# Increasing amperage in simple circuit

by Chark711
Tags: amperage, batteries, current, pump, volts
 P: 3 I am currently in an engineering project which is attempting to hook up some solar panels to run an irrigation pump. Right now, the pump that we have is a marine Bilge pump that says that at 12 Volts and 7 Amperes it can pump at around 3.3 Gallons Per Minute. We were provided with a standard zinc-lead car battery that produces 12 Volts. We hooked the pump and battery up, and measured its flow to be around 1.07 GPM, with the battery outputting around 1.84 A and 12.50 VDC. So we know that the pump can take more amperage, but is at its limit in volts. How do we reach this fabled 3.3 GPM? If I = V/R, then we either need less resistance or more voltage, but both seem impossible. Are there other batteries with less internal resistance that are more capable of producing the amperage we need (without such pathetic life-spans that they are useless)? Does anybody know if perhaps marine batteries are more capable at producing amperage than auto ones?
PF Gold
P: 6,353
 Quote by Chark711 I am currently in an engineering project which is attempting to hook up some solar panels to run an irrigation pump. Right now, the pump that we have is a marine Bilge pump that says that at 12 Volts and 7 Amperes it can pump at around 3.3 Gallons Per Minute. We were provided with a standard zinc-lead car battery that produces 12 Volts. We hooked the pump and battery up, and measured its flow to be around 1.07 GPM, with the battery outputting around 1.84 A and 12.50 VDC. So we know that the pump can take more amperage, but is at its limit in volts. How do we reach this fabled 3.3 GPM? If I = V/R, then we either need less resistance or more voltage, but both seem impossible. Are there other batteries with less internal resistance that are more capable of producing the amperage we need (without such pathetic life-spans that they are useless)? Does anybody know if perhaps marine batteries are more capable at producing amperage than auto ones?
You do NOT want more voltage as that will likely burn out the motor. What you need is a 12 source that will provide more amps than your battery is providing.
Thanks
P: 3,757
 Quote by Chark711 I am currently in an engineering project which is attempting to hook up some solar panels to run an irrigation pump. Right now, the pump that we have is a marine Bilge pump that says that at 12 Volts and 7 Amperes it can pump at around 3.3 Gallons Per Minute. We were provided with a standard zinc-lead car battery that produces 12 Volts. We hooked the pump and battery up, and measured its flow to be around 1.07 GPM, with the battery outputting around 1.84 A and 12.50 VDC.
Lead-zinc or lead-acid? Lead-zinc is not suitable for this sort of application; but a properly functioning and fully charged lead-acid car battery will have no trouble at all providing 7 amps (or several hundred amps - whatever power source you end up with, be sure you have a fuse or other overcurrent protection).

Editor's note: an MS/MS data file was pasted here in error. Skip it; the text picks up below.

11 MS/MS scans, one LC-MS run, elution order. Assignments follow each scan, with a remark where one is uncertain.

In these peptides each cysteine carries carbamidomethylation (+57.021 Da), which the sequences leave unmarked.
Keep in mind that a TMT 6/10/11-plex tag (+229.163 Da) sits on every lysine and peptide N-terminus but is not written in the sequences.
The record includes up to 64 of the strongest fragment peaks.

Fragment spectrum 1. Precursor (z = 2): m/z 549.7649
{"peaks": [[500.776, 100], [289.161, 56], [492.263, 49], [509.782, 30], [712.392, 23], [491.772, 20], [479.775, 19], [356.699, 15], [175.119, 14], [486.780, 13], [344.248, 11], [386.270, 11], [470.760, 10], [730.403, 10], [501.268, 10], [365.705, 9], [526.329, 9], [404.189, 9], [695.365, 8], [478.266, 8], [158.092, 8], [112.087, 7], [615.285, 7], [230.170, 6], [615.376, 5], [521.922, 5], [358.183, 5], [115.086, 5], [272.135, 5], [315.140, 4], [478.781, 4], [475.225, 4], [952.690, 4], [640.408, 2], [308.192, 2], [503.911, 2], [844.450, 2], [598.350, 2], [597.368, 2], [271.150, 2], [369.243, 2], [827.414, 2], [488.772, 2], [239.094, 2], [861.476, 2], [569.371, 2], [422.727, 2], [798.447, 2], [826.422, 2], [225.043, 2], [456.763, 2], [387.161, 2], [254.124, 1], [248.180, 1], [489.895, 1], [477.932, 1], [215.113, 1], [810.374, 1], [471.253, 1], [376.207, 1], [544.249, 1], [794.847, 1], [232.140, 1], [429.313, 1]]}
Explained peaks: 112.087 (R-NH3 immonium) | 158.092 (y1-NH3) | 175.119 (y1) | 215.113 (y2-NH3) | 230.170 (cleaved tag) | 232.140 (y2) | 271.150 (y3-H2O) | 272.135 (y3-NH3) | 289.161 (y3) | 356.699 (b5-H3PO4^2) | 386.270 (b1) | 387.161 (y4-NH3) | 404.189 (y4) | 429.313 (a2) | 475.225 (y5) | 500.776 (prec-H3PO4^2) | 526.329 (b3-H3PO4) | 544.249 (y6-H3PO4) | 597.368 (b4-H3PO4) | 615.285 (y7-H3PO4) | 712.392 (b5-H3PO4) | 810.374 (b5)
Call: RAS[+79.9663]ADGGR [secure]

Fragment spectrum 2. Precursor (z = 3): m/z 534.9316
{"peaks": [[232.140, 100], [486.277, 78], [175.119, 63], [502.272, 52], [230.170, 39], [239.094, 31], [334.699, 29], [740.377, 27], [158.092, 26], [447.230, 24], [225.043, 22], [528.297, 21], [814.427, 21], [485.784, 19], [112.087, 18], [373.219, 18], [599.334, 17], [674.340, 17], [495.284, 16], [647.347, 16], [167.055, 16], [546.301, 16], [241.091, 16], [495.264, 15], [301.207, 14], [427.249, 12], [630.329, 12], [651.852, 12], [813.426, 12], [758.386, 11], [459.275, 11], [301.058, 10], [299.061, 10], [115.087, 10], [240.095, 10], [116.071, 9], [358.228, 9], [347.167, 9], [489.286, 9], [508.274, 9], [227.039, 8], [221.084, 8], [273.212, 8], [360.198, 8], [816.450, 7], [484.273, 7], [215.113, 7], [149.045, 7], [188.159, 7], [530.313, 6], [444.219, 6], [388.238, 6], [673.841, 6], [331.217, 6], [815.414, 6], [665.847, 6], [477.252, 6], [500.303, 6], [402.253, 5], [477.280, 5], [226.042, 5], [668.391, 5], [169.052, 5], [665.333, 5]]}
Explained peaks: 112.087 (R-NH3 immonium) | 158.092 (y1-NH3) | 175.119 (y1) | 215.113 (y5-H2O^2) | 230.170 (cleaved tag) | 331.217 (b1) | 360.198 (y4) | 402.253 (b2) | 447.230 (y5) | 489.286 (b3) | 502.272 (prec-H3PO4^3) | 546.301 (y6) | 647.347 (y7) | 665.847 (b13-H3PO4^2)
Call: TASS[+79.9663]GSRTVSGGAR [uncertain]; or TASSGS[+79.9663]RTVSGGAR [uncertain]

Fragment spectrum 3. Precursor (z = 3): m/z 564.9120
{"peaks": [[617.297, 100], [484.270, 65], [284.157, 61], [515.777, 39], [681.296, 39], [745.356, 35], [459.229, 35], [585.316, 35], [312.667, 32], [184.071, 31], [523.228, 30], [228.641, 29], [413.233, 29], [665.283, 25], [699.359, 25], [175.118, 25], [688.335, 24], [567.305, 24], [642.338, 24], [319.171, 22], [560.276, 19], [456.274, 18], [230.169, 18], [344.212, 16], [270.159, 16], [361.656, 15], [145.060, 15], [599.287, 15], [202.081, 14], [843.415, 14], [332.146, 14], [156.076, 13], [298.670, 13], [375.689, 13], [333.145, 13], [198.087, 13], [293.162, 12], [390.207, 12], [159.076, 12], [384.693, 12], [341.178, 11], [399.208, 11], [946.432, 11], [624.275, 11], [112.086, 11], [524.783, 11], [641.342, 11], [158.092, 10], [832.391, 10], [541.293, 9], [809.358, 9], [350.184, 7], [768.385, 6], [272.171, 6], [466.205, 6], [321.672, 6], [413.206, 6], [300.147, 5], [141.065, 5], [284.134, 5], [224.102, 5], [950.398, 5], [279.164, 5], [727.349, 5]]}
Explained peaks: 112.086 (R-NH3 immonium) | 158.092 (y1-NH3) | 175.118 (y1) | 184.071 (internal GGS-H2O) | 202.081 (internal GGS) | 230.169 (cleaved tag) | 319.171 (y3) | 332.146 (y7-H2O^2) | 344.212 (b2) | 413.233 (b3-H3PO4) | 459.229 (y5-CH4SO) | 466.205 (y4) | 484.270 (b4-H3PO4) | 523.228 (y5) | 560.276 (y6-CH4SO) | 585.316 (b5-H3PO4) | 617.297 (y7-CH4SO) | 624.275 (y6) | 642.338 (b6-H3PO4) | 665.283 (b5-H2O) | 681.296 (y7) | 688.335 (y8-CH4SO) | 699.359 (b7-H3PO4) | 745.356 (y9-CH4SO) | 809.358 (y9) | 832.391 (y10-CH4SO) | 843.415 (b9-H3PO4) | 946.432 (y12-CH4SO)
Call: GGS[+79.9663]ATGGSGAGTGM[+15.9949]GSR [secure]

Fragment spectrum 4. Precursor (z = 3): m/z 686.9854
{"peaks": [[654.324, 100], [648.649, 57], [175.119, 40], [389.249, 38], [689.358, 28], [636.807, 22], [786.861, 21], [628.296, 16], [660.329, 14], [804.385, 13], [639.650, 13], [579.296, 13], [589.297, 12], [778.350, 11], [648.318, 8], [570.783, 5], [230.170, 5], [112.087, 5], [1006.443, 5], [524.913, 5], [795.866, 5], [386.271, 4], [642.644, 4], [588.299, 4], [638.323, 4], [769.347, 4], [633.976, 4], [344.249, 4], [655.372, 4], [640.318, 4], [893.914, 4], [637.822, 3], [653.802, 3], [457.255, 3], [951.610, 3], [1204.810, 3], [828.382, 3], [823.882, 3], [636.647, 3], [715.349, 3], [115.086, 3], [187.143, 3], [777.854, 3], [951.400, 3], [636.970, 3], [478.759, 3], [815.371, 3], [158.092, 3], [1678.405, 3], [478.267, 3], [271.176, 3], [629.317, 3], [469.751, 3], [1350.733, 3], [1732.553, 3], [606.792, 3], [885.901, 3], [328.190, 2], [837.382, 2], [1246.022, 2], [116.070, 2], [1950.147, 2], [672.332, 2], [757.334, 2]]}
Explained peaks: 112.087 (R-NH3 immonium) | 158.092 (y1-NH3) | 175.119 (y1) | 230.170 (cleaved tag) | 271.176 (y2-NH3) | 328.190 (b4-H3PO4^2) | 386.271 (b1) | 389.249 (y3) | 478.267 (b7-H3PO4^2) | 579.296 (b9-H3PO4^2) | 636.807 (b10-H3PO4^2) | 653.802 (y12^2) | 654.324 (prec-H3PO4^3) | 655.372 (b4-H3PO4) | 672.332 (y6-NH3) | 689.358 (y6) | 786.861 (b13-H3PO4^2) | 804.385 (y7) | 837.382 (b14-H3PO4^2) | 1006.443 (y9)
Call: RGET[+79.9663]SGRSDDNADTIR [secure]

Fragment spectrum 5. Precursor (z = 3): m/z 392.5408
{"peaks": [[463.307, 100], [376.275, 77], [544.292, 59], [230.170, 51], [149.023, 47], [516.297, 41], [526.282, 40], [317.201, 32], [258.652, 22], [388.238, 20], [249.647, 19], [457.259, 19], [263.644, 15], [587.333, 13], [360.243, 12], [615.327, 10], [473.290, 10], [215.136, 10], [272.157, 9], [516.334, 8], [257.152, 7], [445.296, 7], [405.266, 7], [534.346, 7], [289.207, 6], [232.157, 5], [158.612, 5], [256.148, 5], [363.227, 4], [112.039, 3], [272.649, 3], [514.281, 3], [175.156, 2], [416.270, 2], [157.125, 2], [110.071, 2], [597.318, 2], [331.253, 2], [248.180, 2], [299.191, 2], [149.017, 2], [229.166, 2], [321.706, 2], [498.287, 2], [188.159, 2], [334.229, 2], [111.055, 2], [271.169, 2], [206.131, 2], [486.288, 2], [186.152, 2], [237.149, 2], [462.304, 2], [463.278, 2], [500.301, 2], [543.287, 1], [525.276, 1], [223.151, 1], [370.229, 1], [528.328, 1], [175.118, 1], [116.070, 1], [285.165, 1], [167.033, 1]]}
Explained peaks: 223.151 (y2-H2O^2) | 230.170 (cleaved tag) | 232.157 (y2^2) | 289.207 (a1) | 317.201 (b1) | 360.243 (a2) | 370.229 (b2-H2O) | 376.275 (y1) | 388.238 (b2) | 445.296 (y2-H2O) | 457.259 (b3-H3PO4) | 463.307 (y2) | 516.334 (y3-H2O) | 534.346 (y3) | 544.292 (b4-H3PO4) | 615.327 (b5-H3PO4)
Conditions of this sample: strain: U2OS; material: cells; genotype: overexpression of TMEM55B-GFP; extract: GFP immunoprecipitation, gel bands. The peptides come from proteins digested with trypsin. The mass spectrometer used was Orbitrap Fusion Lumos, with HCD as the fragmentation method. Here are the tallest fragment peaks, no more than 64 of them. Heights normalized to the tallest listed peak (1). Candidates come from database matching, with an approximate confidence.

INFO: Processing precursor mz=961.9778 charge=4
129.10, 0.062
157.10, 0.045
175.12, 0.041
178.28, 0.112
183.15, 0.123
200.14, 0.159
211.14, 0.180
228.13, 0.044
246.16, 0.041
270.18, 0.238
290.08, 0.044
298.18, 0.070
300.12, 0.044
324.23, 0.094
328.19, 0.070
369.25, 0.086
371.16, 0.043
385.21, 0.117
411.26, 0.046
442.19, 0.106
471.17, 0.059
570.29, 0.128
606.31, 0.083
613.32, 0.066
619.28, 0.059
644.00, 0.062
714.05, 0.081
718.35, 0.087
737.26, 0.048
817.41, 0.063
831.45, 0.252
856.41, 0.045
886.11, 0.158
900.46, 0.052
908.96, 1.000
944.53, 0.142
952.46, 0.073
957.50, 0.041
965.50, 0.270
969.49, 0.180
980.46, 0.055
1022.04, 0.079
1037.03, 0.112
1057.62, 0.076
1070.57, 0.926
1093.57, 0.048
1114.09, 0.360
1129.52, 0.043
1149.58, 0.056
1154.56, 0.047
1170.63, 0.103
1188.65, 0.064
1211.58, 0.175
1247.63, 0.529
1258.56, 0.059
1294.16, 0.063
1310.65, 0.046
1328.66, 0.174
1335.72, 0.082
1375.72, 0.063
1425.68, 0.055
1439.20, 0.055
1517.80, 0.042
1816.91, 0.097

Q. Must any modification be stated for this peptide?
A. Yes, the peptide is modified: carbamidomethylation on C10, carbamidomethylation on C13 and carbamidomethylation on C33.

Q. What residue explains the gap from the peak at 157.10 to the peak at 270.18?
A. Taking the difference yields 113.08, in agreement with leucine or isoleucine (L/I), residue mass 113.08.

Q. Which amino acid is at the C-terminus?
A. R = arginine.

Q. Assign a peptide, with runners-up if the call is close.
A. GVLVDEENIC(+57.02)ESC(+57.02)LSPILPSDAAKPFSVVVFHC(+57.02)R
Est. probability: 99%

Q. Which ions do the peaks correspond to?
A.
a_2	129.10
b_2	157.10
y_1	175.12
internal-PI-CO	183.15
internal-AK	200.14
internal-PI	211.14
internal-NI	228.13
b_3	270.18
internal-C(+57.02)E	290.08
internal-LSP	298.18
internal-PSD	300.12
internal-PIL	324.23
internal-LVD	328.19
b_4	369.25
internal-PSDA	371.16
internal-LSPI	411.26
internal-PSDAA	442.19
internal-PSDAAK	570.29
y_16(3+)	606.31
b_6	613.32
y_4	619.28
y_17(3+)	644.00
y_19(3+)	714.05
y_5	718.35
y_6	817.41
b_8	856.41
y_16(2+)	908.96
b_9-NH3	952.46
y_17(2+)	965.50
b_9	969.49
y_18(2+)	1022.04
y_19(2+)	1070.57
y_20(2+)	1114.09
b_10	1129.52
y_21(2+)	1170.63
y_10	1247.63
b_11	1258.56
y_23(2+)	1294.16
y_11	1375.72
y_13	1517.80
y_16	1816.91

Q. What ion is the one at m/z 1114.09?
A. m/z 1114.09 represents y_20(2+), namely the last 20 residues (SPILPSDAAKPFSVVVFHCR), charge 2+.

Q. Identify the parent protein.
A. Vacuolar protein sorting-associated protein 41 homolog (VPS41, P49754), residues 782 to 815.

P: 33 Increasing amperage in simple circuit Yeah, agreed, you want more AH in the battery. But, don't just assume you going to reach your stated GPM. Don't we have to calculate the head loss and gains?
P: 1,484
 Quote by Introyble Yeah, agreed, you want more AH in the battery. But, don't just assume you going to reach your stated GPM. Don't we have to calculate the head loss and gains?
That is most likely where his "problem" lies.

He is assuming that the pump will give 3.3 gallons per minute at any head. A bilge pump would be rated for low head, and it is not mentioned at all in the question, ie the head at 3.3 gpm.

I suspect, but only guesing from limited information, he is operating on the lower part of the pump characteristic curve with higher head and lower flow rate, where the power needed would naturally be less than the 12 v and 7 amp.

Other reasons would be that the pump is worn, there is an obstruction at the inlet, or there is not enough positive suction head.
 P: 114 This does not add up. Pump is rated at 7A at 12v to deliver 3.3 gallons per minute. It is at 12v and a bit and is drawing only 1.84A for 1.07 gallons so is clearly lightly loaded and nowhere near capacity. So the reason for the reduced flow is not a blockage or impediment or high working head or current would be higher. Not low volts because we are at rated voltage. So why is the pump so lightly loaded? Is there an air leak into the inlet? Is the impeller loose on the shaft? A poor seal or a misalignment?
Mentor
P: 22,302
 Quote by phinds What you need is a 12 source that will provide more amps than your battery is providing.
No, I agree with 256bits: what I think is the problem here is misleading pump specs. Often, pump vendors will provide the maximum flow of the pump, which occurs if it isn't generating any head (pressure). If you attach piping and pump it uphill, the flow goes down and the energy input with it. There probably isn't anything that can be done here except to get a bigger pump.

Chark, do you have a pump performance curve? How much lift (head) do you have in your system? What is the pressure rating of the pump?
Mentor
P: 22,302
 Quote by pumila This does not add up. Pump is rated at 7A at 12v to deliver 3.3 gallons per minute. It is at 12v and a bit and is drawing only 1.84A for 1.07 gallons so is clearly lightly loaded and nowhere near capacity. So the reason for the reduced flow is not a blockage or impediment or high working head or current would be higher. Not low volts because we are at rated voltage. So why is the pump so lightly loaded? Is there an air leak into the inlet? Is the impeller loose on the shaft? A poor seal or a misalignment?
No. It may be counter-intuitive, but more resistance results in less power draw. The reason comes from the pump law: power draw is a linear function of pressure, but a square function of flow.